Story at a glance
- A new study on mental health in gay men and lesbian women was released at the American Psychiatric Association’s annual meeting this week.
- The study found that consistent parental support, whether positive or negative, was critical for better mental health for people who identify as homosexual.
- The study marked a shift from previous research findings on the effects of family acceptance on LGBTQ+ mental health.
A new study released this week at the American Psychiatric Association’s annual meeting found that consistent parental support, whether positive or negative, was critical for better mental health for lesbians and gay men.
Based upon the subjects’ initial responses, they were split into three groups: subjects whose parents reacted consistently positively, subjects whose parents reacted consistently negatively and subjects whose parents shifted from a negative to a positive reaction.
Subjects who received either consistently positive support or consistently negative support reported having “mild anxiety,” whereas subjects whose parents shifted from a negative to a positive reaction to their sexual orientation reported “moderate anxiety.”
The second questionnaire, which addressed levels of depression, found subjects with a consistent reaction reported “mild depression,” and subjects whose parents shifted from negative to positive support recorded “moderate depression.”
“In coming out, we learn how to cultivate meaningful relationships and navigate across social context,” said Matthew Verdun, the study’s lead author and a doctoral candidate in applied clinical psychology at the Chicago School of Professional Psychology. “Who are safe people to come out to? How do I identify the people who are going to accept all of me, including my orientation?”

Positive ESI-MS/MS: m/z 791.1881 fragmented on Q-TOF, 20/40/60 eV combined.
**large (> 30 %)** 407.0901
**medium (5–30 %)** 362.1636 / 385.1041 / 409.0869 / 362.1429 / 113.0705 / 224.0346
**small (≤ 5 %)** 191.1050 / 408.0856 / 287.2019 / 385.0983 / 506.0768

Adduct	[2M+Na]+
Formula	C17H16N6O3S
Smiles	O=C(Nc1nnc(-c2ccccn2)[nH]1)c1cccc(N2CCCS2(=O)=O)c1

“If a parent goes from being unsupportive to supportive, are they abandoning some of their relationships that may still be unhealthy?” Verdun told NBC. “Are they part of a faith tradition that rejects their child or says they’re an abomination? If the parent comes around but doesn’t shift out of that belief system, that’s going to affect their child.”
Most previous research has seen negative responses from one’s family coinciding with higher rates of mental health issues. A 2010 study cited that lesbian, gay, bisexual and transgender young adults who faced lower levels of family acceptance were three times more likely to have suicidal thoughts.
However, Verdun stated that studies evaluate one specific moment, typically when subjects have just come out to their family, whereas this study analyzed these relationships over a period of time.
“I wanted to know what happens over time,” he said.
The hope, Verdun said, is that the study’s analysis can be utilized by mental health professionals treating LGBTQ+ patients and their families, and that it is not an assertion that negatively reacting to your child’s sexual orientation is healthy or helpful.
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